Expos fill in O's blank

Rookie Armas seals sweep, 1-0, as quiet attack turns silent

Ponson gem again wasted

Skid at 5, O's have led 2 inn. last 4 games

June 05, 2000|By Joe Strauss | Joe Strauss,SUN STAFF

MONTREAL - Sidney Ponson presented the Orioles with a stunning complete game yesterday that included seven shutout innings, a heavy dose of poise and a modified delivery that has transformed a pitcher vulnerable against home runs to one who now hints at consistency.

In return, Ponson(3-3) received a 1-0 loss to the Montreal Expos and hard-throwing rookie Tony Armas (1-2), who pitched eight innings against the Orioles' slumping lineup before watching closer Steve Kline finish a three-game sweep before15,181 at Olympic Stadium.

Ponson pitched brilliantly except for a three-batter stretch that culminated in Lee Stevens' two-out single that broke a scoreless game in the eighth inning. But during what is now afive-game losing streak, the Orioles' offense has extended few second chances.

"If I can pitch every time out like that, I'll take it any day," Ponson said.

The Orioles - at23-31 only two games ahead of last season's pace - have led for a total of two innings in their past four games. Never mind opponents also haven't produced anything more than a two-run inning during the skid. The rotation has offered 15 quality starts and a 3.42 ERA in the past 19 games but received onlyfive victories in that span. Those numbers don't lie. They scream.

Ponson thought his performance was better than an April 16 shutout against the Minnesota Twins. "I used both sides of the plate, up, down, in, away, changeups, curveballs. I'm getting in a groove. Hopefully, I'll stay in this groove and see what happens."

The loss dropped the Orioles to 12-26 since April 22 and left them with their 20th consecutive defeat in Canada, including six to the Expos at Olympic Stadium. Only one-third into the season, the Orioles are riding theirfifth losing streak of four games or more.

Armas is the son of the former major-league outfielder by the same name. Armas' father and Orioles stand-in manager Jeff Newman were traded together by the Oakland Athletics to the Boston Red Sox in 1983 for third baseman Carney Lansford.

However, the Orioles' familiarity with the younger Armas ended there. He pounded their right-handed hitters with a hard slider and fastball, holding them 2-for-12 with six strikeouts, then used his fastball and changeup against left-handers, who were1-for-15.

"He pitched well and we didn't exactly put a lot of pressure on him. We didn't create many situations and when we did, we couldn't get the big hit," said left fielder B. J. Surhoff, who grounded out with the tying run on third to end the game.

Armas' first major-league win came in his fifth career start and extended a run to five games in which the Orioles failed to beat four starters who have spent significant time this season in the minor leagues.

"They're in the big leagues for a reason - because they proved themselves down there or Montreal had some injuries and they had to bring guys up. They don't bring somebody up who's not ready to be here," Newman said. "In today's game, [Armas] made pitches and Sidney made pitches. The last week is not as bad as it was three weeks ago or two weeks ago. We're doing some things right but we didn't score enough runs to win."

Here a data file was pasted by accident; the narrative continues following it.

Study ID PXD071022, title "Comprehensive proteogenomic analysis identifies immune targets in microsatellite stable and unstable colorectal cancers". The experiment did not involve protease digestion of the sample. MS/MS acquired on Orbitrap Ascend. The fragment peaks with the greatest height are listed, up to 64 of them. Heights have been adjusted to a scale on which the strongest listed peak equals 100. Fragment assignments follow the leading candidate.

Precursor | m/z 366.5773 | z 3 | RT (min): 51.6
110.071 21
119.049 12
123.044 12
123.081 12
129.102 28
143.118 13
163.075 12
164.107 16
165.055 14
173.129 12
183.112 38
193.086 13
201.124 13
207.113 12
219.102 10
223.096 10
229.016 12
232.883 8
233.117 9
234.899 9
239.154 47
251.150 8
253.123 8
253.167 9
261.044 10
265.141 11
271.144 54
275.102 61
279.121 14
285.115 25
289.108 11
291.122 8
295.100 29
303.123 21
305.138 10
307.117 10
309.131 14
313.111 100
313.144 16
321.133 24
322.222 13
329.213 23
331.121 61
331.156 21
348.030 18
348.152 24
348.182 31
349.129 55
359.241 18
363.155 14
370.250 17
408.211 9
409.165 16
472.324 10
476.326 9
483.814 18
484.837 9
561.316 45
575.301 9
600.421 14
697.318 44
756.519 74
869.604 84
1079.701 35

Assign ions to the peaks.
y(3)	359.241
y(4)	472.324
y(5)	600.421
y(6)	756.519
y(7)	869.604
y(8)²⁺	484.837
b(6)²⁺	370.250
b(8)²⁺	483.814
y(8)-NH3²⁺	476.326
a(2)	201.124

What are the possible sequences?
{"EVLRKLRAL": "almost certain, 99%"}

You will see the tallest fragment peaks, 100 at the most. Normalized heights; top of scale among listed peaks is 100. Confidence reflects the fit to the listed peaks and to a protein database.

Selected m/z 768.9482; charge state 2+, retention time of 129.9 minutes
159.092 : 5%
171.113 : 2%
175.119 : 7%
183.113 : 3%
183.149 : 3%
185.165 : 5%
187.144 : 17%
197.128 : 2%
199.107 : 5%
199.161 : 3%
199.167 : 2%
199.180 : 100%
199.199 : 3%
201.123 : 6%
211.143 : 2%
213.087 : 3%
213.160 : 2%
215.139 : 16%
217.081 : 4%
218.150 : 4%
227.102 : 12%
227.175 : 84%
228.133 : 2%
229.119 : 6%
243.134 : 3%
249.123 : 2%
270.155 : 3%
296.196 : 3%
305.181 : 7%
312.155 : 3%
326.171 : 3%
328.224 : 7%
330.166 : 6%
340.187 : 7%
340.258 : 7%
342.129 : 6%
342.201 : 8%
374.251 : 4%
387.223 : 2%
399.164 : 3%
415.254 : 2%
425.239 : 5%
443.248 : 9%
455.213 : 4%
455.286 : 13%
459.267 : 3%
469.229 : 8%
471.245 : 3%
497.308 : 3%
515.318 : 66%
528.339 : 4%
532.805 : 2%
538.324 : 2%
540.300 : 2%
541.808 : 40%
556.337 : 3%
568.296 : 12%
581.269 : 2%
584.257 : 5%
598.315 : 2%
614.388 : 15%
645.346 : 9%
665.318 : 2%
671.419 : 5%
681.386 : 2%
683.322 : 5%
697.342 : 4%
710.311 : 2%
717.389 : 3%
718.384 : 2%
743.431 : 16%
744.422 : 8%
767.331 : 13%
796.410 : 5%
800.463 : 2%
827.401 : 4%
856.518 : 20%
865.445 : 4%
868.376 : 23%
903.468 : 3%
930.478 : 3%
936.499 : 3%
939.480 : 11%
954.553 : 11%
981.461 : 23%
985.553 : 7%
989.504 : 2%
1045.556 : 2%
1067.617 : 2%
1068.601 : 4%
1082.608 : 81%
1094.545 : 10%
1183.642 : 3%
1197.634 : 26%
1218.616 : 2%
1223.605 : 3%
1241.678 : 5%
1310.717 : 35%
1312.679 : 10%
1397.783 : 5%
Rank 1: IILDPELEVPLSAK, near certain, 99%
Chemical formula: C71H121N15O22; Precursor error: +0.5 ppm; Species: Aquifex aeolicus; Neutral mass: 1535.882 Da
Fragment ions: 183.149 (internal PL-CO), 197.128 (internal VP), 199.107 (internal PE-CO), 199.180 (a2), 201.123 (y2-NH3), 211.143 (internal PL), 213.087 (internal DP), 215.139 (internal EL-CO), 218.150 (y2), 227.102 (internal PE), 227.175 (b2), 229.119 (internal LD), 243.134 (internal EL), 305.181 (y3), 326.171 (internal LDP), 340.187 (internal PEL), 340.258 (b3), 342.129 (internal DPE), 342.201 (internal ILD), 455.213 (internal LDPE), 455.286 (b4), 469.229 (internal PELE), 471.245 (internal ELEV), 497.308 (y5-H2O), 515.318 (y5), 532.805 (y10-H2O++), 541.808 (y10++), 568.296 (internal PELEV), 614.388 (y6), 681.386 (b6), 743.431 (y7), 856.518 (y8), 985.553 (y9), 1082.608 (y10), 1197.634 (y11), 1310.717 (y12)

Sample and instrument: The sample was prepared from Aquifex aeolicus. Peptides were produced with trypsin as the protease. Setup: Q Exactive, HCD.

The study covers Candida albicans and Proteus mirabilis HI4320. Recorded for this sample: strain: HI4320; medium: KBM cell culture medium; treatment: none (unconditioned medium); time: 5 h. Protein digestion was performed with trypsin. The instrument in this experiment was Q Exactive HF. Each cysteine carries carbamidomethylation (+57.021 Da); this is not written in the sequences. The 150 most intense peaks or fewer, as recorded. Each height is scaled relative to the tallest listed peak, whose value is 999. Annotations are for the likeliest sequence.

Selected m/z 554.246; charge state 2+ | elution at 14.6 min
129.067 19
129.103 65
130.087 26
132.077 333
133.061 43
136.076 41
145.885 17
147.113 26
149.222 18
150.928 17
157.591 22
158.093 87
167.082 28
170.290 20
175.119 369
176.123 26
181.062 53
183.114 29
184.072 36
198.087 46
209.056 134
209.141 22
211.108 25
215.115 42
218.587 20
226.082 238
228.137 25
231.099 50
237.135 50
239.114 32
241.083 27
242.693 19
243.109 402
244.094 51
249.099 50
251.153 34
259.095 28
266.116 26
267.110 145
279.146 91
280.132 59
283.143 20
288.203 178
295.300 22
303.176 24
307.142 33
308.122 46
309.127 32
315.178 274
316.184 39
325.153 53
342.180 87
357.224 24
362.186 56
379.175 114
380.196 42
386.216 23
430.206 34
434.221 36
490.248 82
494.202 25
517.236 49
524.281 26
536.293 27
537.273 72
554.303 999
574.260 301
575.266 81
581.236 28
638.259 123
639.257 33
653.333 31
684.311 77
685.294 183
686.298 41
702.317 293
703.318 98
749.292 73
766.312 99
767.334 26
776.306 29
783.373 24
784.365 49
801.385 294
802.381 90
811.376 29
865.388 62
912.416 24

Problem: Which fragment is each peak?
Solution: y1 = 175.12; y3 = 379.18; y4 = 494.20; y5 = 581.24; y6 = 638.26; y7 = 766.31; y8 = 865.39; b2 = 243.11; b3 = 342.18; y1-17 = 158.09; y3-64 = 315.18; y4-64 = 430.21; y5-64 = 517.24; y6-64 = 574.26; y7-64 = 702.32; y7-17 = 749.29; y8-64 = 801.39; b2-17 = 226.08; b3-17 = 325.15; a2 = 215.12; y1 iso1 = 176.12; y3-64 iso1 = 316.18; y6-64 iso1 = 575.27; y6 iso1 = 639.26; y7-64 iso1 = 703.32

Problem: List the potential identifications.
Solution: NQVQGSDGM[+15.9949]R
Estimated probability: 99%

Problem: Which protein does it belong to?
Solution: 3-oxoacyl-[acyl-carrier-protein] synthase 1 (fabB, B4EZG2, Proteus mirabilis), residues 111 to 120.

Ponson's was the latest in a number of quality starts. Nagging questions about the integrity of a renovated bullpen or the health of the starting rotation have yielded to concerns about a veteran lineup.

Does a slump become a trend for a veteran offense that has averaged fewer than 3.7 runs in the past 22 games? Is a lineup that lacks a home run from its No. 5 hitter fully functional?

Standing in for manager Mike Hargrove, who rejoins the team today in New York after attending his son's high school graduation, Newman was not about to offer sweeping judgments.

"There are three parts to the game - pitching, defense and hitting. And to win, you've got to put two of them together," he said, adding, "It's just one of those things. Most of the time you don't have all three. We saw good pitchers today. Good pitching will always shut down good hitting. That's what you saw today. It came down to the ninth hour. They scored a run and we didn't."

While the front office apparently still considers which course to take with its veteran team, the Orioles haven't won any of their past seven road series and have fallen to a major league-worst 9-22 on the road, including 1-10 in one-run games.

Typically, such consistent misadventures are a sign of unsatisfactory bullpen and defense, but neither could be blamed for this sweep. The Orioles were limited to seven runs by Carl Pavano, T. J. Tucker, Armas and a bullpen that worked seven scoreless innings.

Newman called Ponson's performance "fantastic," an apt description given the23-year-old's eight strikeouts to tie a career high and ability to space three hits through seven innings.

"He pitched his tail off," Newman said. "He pitched well enough to definitely deserve a win. That was major-league pitching out there today ... quality major-league pitching, actually."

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